How Science Supports Classical Design

How Science Supports Classical Design March 4, 2020

President Trump is considering an executive order requiring that new federal buildings–post offices, agency buildings,  government offices, and other public structures–be constructed in traditional and classical designs, as opposed to the designs of modernist and post-modernist architecture.

The draft order, entitled “Making Federal Buildings Beautiful Again,” is worth reading.  It gives a good survey of public building designs, from emulating the classical forms of the Greek democracies and the Roman republic to the more recent vogue of “brutalism” (“characterized by a massive, monolithic, stark, and block-like appearance with a rigid geometric style and large-scale use of poured concrete”) and “deconstructivism” (“which subverts the traditional values of architecture via fragmentation, disorder, discontinuity, distortion, skewed geometry, and the appearance of instability”).

Predictably the proposed executive order–which has not been approved by the president but is only under consideration–has provoked outrage from the architectural establishment, the contemporary art world, and our cultural masters.

But mathematics professor and architectural theorist Nikos Salingaros points out that a substantial body of scientific research has found that the elements of classical design–such as symmetry, harmony, proportion, and order–contribute to a sense of well-being for the people seeing or inhabiting those buildings.  Whereas the newer design elements–such as asymmetry, clashing forms, distortion, and disorientation–create the sense of a “hostile environment.”

From Nikos Salingaros, If Science Truly Won, The Era Of Modernist Architecture Would Be Over:

Healing environments have particular features, such as hierarchical subdivisions. To illustrate this concept, let’s imagine a 19th-century room. Structural subdivisions of the interior, for example, include window frames, window mullions, wide doorframes, paneled doors, floor baseboards, generous trim and cornice moldings, etc. Divisions are all coherently balanced with each other, defining symmetries that our brain recognizes.

Nothing is misaligned, and care is taken that we see continuity and mirror symmetries. This is important, otherwise asymmetry alarms our brain and creates stress. Divisions of large-scale forms make tectonic sense and are neither arbitrary nor superficial.

Moreover, the material divisions continue into the smaller scales, going down to the complex, organized texture. At this smallest scale, ornament and natural texture invite our touch, which is an essential component of soothing architecture.

Contrast this welcoming aspect of traditional (and new adaptive) architecture with the willful Modernist substitution of either cold, smooth glass panes, polished metal, or harsh brutalist concrete that scrapes your skin if you inadvertently rub against it. This sadistic treatment of users is part of architecture school indoctrination as the “honest treatment of materials” — just one of the fallacious slogans that turned architecture into such an inhuman experience. . . .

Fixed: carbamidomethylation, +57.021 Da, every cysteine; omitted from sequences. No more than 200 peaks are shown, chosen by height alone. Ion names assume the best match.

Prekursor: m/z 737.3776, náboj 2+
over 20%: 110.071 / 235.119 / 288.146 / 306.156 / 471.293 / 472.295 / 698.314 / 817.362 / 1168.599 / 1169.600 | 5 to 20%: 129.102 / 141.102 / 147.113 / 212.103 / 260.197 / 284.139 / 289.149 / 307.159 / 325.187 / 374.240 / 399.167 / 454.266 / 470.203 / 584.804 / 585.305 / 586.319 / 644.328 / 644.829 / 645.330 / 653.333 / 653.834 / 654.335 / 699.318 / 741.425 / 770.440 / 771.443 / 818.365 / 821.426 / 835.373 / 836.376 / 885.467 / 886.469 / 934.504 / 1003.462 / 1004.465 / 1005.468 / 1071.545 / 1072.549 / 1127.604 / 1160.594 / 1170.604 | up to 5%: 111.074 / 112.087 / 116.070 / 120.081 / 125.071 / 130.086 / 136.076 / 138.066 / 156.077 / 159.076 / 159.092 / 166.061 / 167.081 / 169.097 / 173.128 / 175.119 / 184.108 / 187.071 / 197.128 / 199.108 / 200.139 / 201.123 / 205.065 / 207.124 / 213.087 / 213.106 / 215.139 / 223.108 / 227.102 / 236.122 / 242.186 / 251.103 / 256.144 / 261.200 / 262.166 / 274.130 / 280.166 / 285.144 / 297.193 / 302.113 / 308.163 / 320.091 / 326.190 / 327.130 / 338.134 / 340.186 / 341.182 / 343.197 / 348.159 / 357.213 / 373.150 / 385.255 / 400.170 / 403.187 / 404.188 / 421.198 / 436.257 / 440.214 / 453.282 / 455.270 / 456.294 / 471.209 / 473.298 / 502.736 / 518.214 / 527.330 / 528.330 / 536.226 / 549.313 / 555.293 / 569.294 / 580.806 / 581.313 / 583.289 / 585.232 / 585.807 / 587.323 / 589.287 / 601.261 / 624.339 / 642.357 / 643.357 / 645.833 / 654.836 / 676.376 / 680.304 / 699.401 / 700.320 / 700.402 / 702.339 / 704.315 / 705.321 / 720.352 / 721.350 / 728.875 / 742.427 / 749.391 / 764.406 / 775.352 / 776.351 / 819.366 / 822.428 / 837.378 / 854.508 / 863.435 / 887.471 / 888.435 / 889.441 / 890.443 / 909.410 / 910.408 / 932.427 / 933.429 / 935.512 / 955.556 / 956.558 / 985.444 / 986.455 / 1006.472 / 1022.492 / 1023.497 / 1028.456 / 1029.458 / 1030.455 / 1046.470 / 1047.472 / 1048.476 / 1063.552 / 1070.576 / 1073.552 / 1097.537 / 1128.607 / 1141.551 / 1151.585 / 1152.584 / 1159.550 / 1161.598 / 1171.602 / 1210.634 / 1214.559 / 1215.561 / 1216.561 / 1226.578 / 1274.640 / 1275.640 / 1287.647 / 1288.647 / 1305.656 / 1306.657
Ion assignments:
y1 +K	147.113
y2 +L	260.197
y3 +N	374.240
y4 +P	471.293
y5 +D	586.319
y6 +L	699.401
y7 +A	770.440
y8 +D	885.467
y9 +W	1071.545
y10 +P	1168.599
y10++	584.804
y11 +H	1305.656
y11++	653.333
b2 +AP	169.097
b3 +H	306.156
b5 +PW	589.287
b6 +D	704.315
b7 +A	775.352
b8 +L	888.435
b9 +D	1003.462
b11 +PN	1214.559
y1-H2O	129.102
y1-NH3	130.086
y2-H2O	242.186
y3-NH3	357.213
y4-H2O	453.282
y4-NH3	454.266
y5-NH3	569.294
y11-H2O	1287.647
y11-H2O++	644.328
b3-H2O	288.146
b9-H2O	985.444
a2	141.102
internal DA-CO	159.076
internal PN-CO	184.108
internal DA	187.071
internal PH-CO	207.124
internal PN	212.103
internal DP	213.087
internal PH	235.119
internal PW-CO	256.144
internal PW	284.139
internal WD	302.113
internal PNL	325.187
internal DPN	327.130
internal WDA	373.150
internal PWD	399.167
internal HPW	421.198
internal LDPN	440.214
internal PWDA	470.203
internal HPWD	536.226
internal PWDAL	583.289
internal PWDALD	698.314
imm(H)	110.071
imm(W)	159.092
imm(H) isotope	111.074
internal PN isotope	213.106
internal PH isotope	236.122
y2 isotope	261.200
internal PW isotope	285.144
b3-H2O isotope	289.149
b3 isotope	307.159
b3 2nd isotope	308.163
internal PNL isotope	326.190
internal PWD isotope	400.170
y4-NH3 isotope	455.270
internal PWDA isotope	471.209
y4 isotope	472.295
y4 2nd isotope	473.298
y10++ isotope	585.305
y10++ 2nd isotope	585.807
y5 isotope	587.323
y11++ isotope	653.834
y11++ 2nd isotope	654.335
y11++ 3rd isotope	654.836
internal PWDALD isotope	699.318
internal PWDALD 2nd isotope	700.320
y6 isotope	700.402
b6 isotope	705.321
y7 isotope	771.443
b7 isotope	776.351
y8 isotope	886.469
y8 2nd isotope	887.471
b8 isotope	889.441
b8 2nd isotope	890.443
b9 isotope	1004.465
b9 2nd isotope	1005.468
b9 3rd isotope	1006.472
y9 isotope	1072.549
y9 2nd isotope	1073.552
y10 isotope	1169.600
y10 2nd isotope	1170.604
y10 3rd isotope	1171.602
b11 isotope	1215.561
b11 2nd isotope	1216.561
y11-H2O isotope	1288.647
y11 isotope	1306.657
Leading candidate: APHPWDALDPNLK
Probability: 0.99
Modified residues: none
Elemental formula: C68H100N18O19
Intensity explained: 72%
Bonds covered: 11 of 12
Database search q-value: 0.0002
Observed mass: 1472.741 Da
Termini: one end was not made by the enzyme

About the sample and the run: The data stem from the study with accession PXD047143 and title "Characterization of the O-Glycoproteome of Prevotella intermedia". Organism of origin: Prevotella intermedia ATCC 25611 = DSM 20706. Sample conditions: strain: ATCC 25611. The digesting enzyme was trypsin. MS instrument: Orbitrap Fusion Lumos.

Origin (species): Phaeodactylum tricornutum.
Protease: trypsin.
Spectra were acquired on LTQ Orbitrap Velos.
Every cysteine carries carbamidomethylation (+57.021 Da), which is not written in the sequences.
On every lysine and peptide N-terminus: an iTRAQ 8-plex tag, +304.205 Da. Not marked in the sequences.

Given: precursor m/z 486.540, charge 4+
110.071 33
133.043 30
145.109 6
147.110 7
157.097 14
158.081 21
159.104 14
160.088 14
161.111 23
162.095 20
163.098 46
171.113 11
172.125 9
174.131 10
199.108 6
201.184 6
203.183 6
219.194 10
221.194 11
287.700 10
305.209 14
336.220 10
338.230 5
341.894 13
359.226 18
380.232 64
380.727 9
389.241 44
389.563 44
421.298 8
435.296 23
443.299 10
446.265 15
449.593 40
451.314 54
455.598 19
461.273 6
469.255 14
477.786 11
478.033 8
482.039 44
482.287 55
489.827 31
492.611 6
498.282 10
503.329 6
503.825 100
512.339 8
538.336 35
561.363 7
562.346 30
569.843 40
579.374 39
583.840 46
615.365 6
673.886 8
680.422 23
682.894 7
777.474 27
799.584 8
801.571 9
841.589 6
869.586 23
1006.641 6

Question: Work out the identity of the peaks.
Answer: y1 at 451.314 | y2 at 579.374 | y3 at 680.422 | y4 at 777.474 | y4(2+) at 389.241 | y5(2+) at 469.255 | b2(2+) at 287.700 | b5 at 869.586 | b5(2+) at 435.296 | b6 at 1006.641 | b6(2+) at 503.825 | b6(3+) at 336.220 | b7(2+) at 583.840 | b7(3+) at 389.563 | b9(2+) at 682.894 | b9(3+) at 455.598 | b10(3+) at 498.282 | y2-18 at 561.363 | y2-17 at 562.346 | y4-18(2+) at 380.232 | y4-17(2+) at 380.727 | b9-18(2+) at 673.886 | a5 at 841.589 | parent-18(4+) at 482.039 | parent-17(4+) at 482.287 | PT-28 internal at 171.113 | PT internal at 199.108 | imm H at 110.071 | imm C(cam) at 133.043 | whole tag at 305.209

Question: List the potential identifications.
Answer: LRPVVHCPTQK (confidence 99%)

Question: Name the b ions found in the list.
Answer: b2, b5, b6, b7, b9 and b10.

People instinctively sought to build an environment they felt comfortable in, rather than a source of anxiety. . . .

Religious traditions emphasized seeking a higher order of coherent structure as a joint practical/spiritual ideal, and rejecting disorder, misalignment, and any other geometrical features that made us feel anxious. . . .

The historical reversal of design properties from healing environments to cold, hostile ones is not accidental. It came about as the deliberate break with the past. For almost a century, our society has misinterpreted that rupture as an aesthetic advance.

To give you an idea about what Prof. Salingaros and the draft Executive Order are referring to, consider the F.B.I. headquarters in Washington, D.C., the J. Edgar Hoover Building:

Image result for j. edgar hoover building

No ornamentation, little symmetry, no concern for beauty–just poured concrete–but the building is massive and inhuman.  This is “brutalism.”  It expresses a kind of totalitarianism, a colossal hard-edged government that can overwhelm and crush the individual citizen.

The J. Edgar Hoover Building is located at 935 Pennsylvania Avenue.  Just a few blocks away and across the street is this building:

Image result for white house

Whatever your opinion of the person who lives here at any given time, the building is pleasant to look upon.  It is symmetrical, harmonious, and beautiful.  It has a human scale and is resonant with historical meaning.  Presidents come and go, but this is, as is often said, “the people’s house.”

Classical aesthetics–whether of architecture, art, music, or literature; not just Greco-Roman styles but also medieval, baroque, romantic, formalist, etc.–always makes reference to “nature.”  Not in the sense necessarily of trees, mountains, and wildlife, but of the objective universe, of reality.  That includes mathematical order and human “nature.”

This is why good teachers, for example, will tend to follow the principles of classical education–teaching content (grammar), understanding (logic), and creative application (rhetoric)–even if they have never heard of the trivium or “classical education.”  This is simply what education, according to its nature, “is.”

 

Photo credits:  U.S. Capitol, cc0-icon CC0 Public Domain, via PXhere.  J. Edgar Hoover Building by Brunswyk / CC BY-SA (https://creativecommons.org/licenses/by-sa/3.0) via Wikimedia Commons.  White House by AgnosticPreachersKid / CC BY-SA (https://creativecommons.org/licenses/by-sa/3.0) via Wikimedia Commons.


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